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Thread: Bear Plug

  1. #1

    Default Bear Plug

    for the bear hunters out there....I came across this in the woods yesterday and was wondering if it was a 'Fecal Plug'...if not what do yall think it is?


  2. #2
    webmaster Michael Strahan's Avatar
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    Default .Hmmm...

    Quote Originally Posted by Richie View Post
    for the bear hunters out there....I came across this in the woods yesterday and was wondering if it was a 'Fecal Plug'...if not what do yall think it is?

    Looks like last year's doo-doo to me (note the dead grass ON TOP of it, indicating that the grass died after it was dropped).

    I'm no expert, but that's my take.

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    Member spoiled one's Avatar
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    Default

    Looks more like a "moose pie" than bear to me. The plugs I have seen look much darker, like merconium(sp?) from a new born baby.
    Spending my kids' inheritance with them, one adventure at a time.

  4. #4

    Default

    Quote Originally Posted by Richie View Post
    for the bear hunters out there....I came across this in the woods yesterday and was wondering if it was a 'Fecal Plug'...if not what do yall think it is?
    I'm no expert, but I think that is a pile of crap.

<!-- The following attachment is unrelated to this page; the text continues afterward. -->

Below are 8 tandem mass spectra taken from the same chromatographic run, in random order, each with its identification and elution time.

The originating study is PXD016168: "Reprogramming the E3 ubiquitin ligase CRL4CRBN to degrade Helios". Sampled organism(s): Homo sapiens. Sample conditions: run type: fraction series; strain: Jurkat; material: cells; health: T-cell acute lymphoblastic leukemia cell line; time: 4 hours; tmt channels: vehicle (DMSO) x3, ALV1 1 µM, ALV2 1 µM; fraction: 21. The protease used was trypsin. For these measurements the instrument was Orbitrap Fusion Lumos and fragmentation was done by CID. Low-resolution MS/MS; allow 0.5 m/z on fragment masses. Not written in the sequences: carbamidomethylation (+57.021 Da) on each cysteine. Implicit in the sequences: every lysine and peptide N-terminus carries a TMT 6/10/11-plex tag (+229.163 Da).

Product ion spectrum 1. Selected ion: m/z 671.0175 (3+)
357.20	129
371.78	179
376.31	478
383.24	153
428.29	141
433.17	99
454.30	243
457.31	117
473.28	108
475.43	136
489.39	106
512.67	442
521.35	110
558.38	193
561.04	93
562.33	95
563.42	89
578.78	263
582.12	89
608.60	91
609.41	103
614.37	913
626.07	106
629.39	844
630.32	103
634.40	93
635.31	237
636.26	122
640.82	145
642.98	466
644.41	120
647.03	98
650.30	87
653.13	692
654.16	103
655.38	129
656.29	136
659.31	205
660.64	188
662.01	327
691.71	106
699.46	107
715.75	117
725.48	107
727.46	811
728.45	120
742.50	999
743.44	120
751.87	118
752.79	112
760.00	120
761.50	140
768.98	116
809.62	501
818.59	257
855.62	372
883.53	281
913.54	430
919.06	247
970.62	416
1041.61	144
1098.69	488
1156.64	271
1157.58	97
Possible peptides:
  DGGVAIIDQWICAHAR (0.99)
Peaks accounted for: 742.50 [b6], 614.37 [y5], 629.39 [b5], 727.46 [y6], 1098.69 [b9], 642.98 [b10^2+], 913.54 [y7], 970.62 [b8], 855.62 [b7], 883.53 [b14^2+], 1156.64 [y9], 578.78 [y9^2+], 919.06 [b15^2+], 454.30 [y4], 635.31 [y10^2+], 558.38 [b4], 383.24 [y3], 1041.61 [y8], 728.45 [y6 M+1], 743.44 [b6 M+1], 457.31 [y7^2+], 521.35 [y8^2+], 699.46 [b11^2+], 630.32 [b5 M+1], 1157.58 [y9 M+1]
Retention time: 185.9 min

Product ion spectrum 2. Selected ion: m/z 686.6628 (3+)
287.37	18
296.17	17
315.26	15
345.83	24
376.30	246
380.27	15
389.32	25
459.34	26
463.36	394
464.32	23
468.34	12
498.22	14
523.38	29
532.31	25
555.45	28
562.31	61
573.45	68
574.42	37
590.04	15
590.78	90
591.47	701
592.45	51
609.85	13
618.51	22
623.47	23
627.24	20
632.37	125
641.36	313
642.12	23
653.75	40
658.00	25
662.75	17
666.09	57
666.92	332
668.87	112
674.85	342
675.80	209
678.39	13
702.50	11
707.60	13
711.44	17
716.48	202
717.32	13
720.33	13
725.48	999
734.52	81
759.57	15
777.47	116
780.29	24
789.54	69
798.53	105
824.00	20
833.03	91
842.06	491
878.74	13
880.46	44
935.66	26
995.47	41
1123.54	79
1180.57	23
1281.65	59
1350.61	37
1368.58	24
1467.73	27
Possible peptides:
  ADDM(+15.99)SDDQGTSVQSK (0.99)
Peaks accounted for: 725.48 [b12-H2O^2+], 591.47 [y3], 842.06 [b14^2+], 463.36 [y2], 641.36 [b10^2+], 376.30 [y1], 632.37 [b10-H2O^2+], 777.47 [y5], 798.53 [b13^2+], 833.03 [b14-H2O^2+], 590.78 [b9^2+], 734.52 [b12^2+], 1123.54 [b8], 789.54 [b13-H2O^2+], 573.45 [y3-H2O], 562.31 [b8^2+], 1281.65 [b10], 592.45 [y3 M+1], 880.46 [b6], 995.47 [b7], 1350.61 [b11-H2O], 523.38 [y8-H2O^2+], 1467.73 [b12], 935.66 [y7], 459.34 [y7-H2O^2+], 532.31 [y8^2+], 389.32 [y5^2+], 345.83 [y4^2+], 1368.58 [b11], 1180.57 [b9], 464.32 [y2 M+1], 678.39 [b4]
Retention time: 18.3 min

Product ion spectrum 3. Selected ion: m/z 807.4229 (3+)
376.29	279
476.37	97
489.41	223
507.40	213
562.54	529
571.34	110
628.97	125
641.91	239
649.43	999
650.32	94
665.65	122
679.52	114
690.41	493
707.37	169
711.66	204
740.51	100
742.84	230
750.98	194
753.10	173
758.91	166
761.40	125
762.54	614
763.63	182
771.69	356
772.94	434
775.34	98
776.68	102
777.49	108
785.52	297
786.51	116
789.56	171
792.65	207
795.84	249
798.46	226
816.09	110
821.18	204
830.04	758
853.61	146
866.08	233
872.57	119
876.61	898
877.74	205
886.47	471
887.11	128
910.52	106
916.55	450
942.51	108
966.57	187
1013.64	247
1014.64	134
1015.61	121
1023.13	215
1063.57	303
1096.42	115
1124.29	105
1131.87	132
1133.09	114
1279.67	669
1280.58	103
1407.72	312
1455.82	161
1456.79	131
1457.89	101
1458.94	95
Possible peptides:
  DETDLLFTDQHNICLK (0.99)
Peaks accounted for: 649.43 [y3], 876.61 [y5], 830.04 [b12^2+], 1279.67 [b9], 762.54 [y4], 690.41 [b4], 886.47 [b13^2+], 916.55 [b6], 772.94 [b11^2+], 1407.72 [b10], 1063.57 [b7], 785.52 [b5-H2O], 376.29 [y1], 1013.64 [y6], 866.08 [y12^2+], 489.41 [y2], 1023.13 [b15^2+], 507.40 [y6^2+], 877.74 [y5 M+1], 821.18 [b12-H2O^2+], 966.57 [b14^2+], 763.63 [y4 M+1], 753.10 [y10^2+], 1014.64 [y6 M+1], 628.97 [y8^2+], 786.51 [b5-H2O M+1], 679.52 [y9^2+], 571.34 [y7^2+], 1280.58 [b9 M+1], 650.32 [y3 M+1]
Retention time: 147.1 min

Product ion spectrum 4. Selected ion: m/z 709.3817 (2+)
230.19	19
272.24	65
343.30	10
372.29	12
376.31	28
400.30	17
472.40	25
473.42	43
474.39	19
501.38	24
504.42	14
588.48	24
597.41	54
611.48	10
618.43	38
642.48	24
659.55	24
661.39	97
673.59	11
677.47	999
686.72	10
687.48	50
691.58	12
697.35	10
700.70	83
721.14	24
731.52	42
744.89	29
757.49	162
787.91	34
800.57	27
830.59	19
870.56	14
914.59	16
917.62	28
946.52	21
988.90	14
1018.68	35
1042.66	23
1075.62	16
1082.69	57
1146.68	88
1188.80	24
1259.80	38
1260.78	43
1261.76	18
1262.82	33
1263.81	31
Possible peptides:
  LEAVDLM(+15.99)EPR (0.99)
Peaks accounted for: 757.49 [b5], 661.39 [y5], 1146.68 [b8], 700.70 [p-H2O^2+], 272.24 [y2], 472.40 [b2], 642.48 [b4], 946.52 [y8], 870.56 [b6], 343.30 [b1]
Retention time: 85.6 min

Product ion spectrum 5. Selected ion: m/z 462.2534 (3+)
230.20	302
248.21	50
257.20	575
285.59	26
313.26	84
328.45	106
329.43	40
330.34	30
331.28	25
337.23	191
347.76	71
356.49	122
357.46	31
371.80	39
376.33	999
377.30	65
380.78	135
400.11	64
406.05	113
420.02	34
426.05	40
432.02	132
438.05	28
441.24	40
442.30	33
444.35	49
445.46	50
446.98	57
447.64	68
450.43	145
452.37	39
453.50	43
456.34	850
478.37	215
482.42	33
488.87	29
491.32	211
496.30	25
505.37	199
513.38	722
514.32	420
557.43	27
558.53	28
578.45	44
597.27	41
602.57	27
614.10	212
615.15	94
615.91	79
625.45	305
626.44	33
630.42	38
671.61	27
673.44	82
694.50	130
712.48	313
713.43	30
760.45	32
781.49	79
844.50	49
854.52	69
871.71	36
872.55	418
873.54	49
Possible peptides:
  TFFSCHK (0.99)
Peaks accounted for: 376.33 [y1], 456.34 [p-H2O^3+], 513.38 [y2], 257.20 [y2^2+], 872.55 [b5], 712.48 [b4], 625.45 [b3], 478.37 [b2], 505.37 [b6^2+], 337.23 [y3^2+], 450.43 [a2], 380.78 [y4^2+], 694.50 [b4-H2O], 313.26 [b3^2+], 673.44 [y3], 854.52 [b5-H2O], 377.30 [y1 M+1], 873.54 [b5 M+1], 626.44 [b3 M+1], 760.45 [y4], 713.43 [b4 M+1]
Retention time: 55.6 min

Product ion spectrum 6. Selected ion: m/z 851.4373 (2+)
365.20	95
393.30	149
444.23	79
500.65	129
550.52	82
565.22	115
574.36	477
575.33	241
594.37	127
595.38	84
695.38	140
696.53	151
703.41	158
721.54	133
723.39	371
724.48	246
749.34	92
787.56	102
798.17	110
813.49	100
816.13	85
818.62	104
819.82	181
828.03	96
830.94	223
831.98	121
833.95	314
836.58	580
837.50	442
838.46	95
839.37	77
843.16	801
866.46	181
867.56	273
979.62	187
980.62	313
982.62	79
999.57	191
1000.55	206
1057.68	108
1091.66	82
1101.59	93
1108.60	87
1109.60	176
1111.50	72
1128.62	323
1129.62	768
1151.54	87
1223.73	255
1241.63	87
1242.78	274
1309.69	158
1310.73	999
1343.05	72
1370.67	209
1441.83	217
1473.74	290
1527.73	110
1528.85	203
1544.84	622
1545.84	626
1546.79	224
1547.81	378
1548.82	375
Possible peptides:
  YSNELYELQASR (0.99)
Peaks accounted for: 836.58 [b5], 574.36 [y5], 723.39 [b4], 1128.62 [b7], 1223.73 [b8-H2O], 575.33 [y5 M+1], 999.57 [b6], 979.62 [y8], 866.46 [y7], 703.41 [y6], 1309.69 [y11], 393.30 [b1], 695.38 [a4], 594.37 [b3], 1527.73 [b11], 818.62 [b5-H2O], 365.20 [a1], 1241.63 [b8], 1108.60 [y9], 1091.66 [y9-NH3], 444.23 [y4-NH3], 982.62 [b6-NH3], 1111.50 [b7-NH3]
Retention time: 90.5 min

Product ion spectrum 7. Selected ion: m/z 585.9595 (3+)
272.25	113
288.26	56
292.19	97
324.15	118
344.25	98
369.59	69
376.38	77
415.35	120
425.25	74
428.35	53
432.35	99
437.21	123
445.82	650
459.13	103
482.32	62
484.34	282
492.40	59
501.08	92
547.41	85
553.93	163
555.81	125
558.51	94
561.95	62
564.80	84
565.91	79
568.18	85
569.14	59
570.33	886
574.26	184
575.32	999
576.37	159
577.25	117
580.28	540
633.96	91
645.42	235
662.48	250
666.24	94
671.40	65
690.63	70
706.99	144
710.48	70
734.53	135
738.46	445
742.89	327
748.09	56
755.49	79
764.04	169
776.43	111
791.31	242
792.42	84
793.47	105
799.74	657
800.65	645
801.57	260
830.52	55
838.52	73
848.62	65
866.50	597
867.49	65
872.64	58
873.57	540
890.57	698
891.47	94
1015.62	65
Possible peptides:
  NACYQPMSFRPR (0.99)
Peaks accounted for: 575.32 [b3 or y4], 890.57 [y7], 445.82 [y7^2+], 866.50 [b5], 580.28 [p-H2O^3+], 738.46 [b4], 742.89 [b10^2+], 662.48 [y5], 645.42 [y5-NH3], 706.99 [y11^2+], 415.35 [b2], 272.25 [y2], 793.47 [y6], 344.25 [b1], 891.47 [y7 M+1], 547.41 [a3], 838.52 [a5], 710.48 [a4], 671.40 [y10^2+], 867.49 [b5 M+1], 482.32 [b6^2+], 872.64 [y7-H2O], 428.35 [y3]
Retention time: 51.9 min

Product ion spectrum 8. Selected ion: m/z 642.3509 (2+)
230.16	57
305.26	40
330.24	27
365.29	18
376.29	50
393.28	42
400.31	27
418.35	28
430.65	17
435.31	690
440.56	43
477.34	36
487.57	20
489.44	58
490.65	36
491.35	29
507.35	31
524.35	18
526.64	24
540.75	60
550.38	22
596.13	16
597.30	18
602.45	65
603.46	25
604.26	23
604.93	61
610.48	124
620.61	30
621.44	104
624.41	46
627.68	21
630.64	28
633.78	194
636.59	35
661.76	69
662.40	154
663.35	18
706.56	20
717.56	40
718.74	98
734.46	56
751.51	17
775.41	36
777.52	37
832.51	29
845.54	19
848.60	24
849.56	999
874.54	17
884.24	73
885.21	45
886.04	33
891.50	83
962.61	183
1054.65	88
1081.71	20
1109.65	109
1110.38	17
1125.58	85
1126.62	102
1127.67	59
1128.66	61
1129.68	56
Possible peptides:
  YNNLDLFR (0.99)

5. #5
    Member shphtr's Avatar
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    Default

    Winter "plugs" are usually a single entity and full of hair. Bears apparently will bite mouth fulls of hair from their abd. and swallow it to help form the plug.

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    Member bushrat's Avatar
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    Default

    Hint: the Moose droppings you see that are also popular tourist trinkets (yes, people actually buy doo-doo) are not what moose poop always looks like. Spoiled One, I had the same thought; looks like a summer moose pie.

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    Default Moose

    When a ruminant changes its diet, ie. summer to fall they will have a different texture to their stool. This is caused when the animal does not have the correct bacteria to help with digestion of its new food. This is what you are looking at...

    Hope this helps
    Tucker

  8. #8
    Member Matt's Avatar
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    Default

    I like to refer to that as bear s**t!

  9. #9
    Forum Admin Brian M's Avatar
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    Default

    Here is one that I think is a plug that I found last spring. You can't see the bits of hair in there, but they're there. It was super dense and hard, even though it was fresh.



    It was found right next to this moose carcass.


  10. #10

    Default bear plugs

    Usually plugs are released within the first week or two after the bears come out of hibernation, when they eat mostly roots, sedges and sweet grasses to rejuvenate their
    digestive and elimination systems. There is usually hair, as was said, and quite a bit of thick mucous. That looks like a black bear plug, judging from the size.

  11. #11

    Default

    thanks guys...appreciate it. Anyone once else got some pictures of some poop?

  12. #12

  13. #13

    Default Wash your hands!